A 225-year Legacy of Service


For more than two centuries the U.S. Coast Guard has performed increasingly complex missions in the most challenging of marine environments. Today, an icebreaker is at the literal end of our planet, transiting Arctic waters to assure access in the region. An aircrew is launching from the deck of a ship to sever transnational organized crime networks that are wreaking havoc on hemispheric stability. In America's Heartland, marine safety professionals are facilitating maritime commerce, powering our economic prosperity. At command centers, intelligence specialists and cyber professionals are collaborating on systems that have changed the way our globe connects.

These are the operations of America's Coast Guard, today celebrating its 225th year of service to this great Nation.

When the Service's founding secretary, Alexander Hamilton, first penned the words that gave birth to our predecessor service - "A few armed vessels, judiciously stationed at the entrances of our ports, might at a small expense be made useful sentinels of the laws" - the Coast Guard's transformation into the multi-mission, maritime, military service we are today would have seemed unfathomable. Today's Coast Guard is truly a unique instrument of national security and prosperity. We are an operational component of the Department of Homeland Security, an Armed Service, an emergency management organization, a law enforcement agency, a humanitarian service, a regulatory body and a member of the intelligence community. The American people have entrusted us with tremendous responsibilities and broad authorities in the maritime realm, and we've built a history of rising to meet the challenge.

While our 18th-century predecessors may not recognize who we are today on the outside, who we are at our core - why we exist - has not changed. We are an organization fixed in our heritage and the enduring ends of safety, security and stewardship of America's maritime interests. The Coast Guard and our predecessor services have been at the crux of geostrategic change, adapting and meeting these changes for almost as long as we have been a Nation.

Adaptation is not just for the history books, however. Perhaps nowhere is the Coast Guard's ability to adapt to the Nation's maritime needs more visible than in today's geostrategic environment.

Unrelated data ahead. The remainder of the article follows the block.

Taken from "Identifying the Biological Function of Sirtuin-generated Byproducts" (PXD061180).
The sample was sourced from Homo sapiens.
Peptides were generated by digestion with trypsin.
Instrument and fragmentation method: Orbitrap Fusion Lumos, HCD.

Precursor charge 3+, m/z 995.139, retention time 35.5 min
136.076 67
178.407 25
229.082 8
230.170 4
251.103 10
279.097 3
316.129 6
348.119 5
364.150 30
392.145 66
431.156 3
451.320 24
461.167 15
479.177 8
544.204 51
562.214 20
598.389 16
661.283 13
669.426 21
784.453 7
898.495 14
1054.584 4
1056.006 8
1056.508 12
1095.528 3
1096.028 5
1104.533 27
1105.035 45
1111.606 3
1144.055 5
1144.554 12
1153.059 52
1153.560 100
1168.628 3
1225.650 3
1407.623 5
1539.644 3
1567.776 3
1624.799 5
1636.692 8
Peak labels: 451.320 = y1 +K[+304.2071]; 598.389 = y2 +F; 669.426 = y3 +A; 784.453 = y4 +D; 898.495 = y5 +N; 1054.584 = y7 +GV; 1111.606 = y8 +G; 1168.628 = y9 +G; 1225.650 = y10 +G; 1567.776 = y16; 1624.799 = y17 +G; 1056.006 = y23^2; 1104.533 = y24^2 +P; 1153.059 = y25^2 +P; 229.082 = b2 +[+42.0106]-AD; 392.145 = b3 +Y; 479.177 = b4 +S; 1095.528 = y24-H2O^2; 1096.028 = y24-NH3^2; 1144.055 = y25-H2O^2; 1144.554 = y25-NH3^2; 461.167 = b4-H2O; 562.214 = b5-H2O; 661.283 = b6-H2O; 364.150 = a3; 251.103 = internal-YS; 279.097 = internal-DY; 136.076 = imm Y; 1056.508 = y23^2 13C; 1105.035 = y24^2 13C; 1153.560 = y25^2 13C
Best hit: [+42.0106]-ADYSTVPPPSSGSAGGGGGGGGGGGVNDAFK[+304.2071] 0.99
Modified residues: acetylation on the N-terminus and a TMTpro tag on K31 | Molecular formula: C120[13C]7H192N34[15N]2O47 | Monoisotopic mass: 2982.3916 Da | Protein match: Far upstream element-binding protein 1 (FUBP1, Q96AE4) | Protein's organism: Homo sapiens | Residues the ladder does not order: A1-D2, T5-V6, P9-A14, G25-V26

In the Arctic, open water has replaced ice and human activity has grown exponentially; over the last few summers, ship transits have risen by 118 percent. Increased human activity in one of the most dynamic, remote and challenging places on our planet places new demands on the Coast Guard to ensure safety of life at sea. No single entity or nation has the capacity to operate in this region alone, particularly during a mass rescue - an increasingly troublesome idea in considering the nearly 200,000 cruise ship passengers who will visit the waters of the high north this summer.

In our own hemisphere, transnational organized crime networks are smuggling people, weapons and drugs; an illicit trade that funds efforts to destabilize Central American governments and threatens security interests at home. As Department of Defense forces deploy around the world to address global threats, the Coast Guard is doubling down in the Western Hemisphere to take the fight to criminal networks where they are most vulnerable - at sea.

Dating back to our roots with the U.S. Light House Service and the U.S. Steamboat Inspection Service, the Coast Guard addresses risks aboard merchant vessels and in our ports. Ninety percent of global commerce moves by water, and add to that the $650 billion dollars the maritime transportation system contributes to U.S. GDP and its 13 million jobs - the safety and security of our waterways are unquestionably tied to U.S. economic prosperity as envisioned by Alexander Hamilton.

From the days of coal-fired boilers and steam-driven pumps to super tankers of today, we have worked with industry to identify and address risks to vessels, facilities and ports. Our economic prosperity is inextricably tied to our maritime transportation system and the cyber domain presents the latest evolution in maritime threat awareness. The Coast Guard recognizes cyberspace as an operational domain, one that is now integral and inseparable to every aspect of modern society.

While these challenges continue to grow in complexity, the Coast Guard will do what it has done for 225 years; we adapt. As we meet the needs of the Nation, however, one thing that will not change is the commitment and resolve of our people - the very heartbeat of America's Coast Guard. During our Nation's biggest maritime challenges, from homeland security to search and rescue, the Coast Guard has proudly displayed its enduring value to our Nation. Our ability to uphold our service motto - Semper Paratus - has always rested upon the backbone of our Service - our people.

Since 1790, Coast Guard men and women have taken an oath of service; an oath so important to our founding secretary he made the very first crews take that oath twice. Hamilton, in his letter to officers of our newly-formed Service, wrote that in taking their oath to support the Constitution of the United States "They will always keep in mind that their countrymen are freemen." It is this charge that continues to live on through our Core Values of Honor, Respect and Devotion to Duty.

On this 225th birthday, as we celebrate all America's Coast Guard has accomplished, we remain rooted to our oath; an oath of selfless service, underwritten by the courage of our forbearers and worthy of the public trust. As we meet our responsibility to the citizens of the United States of America, we continue our unbroken tradition of Service to Nation - 225 years strong.